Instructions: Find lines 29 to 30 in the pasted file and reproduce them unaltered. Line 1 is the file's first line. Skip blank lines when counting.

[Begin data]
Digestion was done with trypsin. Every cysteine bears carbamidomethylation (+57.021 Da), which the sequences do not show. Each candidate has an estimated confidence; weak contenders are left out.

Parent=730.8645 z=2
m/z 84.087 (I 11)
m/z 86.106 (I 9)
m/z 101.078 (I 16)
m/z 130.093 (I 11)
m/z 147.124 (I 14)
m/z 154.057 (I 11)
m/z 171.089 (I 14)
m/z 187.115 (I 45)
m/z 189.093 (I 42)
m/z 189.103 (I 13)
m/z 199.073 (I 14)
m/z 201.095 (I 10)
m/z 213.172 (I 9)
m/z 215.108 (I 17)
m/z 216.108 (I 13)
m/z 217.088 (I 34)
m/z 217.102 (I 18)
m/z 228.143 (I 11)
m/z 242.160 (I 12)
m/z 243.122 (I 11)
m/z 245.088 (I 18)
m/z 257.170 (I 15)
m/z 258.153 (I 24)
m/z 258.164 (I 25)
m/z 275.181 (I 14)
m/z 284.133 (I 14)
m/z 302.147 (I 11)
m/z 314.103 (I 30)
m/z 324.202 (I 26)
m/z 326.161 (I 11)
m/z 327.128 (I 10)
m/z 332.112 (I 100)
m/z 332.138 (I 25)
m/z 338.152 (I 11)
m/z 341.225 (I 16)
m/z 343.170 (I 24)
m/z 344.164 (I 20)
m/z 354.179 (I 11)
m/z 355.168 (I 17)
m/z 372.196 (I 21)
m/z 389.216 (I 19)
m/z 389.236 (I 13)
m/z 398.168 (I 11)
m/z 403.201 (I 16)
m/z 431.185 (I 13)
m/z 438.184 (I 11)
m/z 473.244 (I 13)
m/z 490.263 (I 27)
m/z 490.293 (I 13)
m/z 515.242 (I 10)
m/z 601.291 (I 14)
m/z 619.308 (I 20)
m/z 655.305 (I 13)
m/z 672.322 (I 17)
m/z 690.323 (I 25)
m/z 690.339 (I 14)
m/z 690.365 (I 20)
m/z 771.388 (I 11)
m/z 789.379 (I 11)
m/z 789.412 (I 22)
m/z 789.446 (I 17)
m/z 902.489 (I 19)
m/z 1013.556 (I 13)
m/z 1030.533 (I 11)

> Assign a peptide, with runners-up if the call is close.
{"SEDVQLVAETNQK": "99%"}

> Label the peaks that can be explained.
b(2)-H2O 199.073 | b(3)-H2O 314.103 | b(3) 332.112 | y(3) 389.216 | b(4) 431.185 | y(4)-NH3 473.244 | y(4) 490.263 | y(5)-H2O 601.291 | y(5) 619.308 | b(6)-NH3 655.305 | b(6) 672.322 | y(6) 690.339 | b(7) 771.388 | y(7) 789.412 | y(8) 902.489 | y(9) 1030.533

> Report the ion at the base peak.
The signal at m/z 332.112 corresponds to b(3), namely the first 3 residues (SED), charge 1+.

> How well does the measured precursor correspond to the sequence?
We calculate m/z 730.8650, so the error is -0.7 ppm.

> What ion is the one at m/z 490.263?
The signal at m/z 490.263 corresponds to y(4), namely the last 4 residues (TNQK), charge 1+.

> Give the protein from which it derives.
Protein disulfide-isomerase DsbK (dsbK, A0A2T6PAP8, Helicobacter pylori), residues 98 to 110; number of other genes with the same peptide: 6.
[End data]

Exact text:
m/z 302.147 (I 11)
m/z 314.103 (I 30)